The core tenet of a successful bridal business is providing customers with high-quality products in a convenient and accessible location. But experts tout that that is easier said than done, especially when it comes to mother-of-the-bride and mother-of-the-groom dresses.
More often than not, these items often take a back seat to bridal retailers’ core merchandise—bridal gowns. But Annette Hall, owner of Bridal Aisle Boutique in Osseo, believes that offering elegant and sophisticated mother-of-the-bride/groom dress designs can help make these important members of the bridal party feel that they are a vital part of the their children’s “big day.”
Reminiscent of the bridal gown shopping experience, purchasing a gown for a mother of the bride/groom can (and should) be exhilarating and fun. Moms need to stay on top of the today’s trends, perusing bridal fashion magazines to find the dress style that appeals to them.
“When the shop first opened, moms were more interested in dresses with jackets,” Hall says. “Short dresses were more popular for a while, but now long dresses are more commonly purchased.” Today, Bridal Aisle Boutique offers off-the-rack mothers’ dresses, ranging from sizes 2-24. Additionally, the store features a selection of dresses that can be ordered in sizes M-5XL.
What are the leading design trends in mothers’ dresses? Hall stresses that every wedding is different, and that there are no hard and fast rules about dresses for mothers.
“Typically, the mother of the groom follows protocol or waits for the mother of the bride to purchase her dress,” Hall says. “If anything, we usually see the mother of the bride first just because the bride’s family is usually more involved in the planning.”
When it comes to purchasing dresses for mothers, one unwritten rule is that the mother of the groom shouldn’t upstage the mother of the bride in terms of formality.
TheKnot.com recommends that, although the dresses for the mothers don’t have to match, they shouldn’t clash, as the parents will be taking many pictures together. That’s why the mothers should consider shopping together, if feasible, to identify the types of styles they each feel comfortable wearing. If shopping together isn’t going to work, they should communicate with each other about their style plans, including the color, style length and neckline.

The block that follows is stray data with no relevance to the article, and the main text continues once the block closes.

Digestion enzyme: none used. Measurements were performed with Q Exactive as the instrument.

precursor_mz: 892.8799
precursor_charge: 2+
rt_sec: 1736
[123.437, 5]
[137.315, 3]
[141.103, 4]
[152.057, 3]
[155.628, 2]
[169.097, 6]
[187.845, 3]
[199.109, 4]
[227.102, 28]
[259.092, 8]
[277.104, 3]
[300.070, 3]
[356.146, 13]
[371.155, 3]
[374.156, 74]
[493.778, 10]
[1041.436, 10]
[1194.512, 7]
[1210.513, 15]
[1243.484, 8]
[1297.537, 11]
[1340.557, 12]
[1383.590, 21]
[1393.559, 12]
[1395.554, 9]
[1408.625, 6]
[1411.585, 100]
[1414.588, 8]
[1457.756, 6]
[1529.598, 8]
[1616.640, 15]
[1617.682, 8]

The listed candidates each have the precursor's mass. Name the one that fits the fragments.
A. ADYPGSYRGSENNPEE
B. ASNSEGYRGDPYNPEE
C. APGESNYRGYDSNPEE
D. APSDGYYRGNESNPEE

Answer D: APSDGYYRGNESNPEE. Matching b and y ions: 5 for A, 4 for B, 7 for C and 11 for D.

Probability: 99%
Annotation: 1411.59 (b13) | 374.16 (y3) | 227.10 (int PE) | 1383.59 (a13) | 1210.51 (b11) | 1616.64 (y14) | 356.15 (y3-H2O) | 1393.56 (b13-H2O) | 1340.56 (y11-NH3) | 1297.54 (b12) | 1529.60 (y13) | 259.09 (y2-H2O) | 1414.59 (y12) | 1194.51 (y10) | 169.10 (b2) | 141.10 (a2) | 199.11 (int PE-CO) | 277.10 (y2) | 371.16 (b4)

“If the mother of the bride is doing a short dress, the groom’s mother’s dress shouldn’t be longer than hers,” Hall says. “But again, every wedding and every couple is different.”
As far as popular dress designs for mothers, lately, moms have been gravitating toward dresses that boast sleeves, light embellishments and jewel tones. Light, A-line chiffon dresses are always a hit, especially during the summer. “These silhouettes and fabrics are forgiving, easy to move in and keep the wearer cool,” Hall says. “Dresses with jackets are not as common as they once were; moms are looking more at dresses that already have interesting sleeves attached. They want to feel more modern and less matronly. And all moms want to feel young and beautiful.”
And while most women prefer a more traditional look in dress design, Hall and her team are seeing more illusion tops for mothers’ dresses than they have in the past, including illusion sleeves with embellishments. And although long dresses are popular in all seasons, for more casual weddings, short dresses are not uncommon. In addition, many mothers who shop at Bridal Aisle Boutique are wooed by such designers as Adrianna Papell, Alex Evenings, Tadashi, RM Richards and Nox Anabel, which is the store’s orderable line.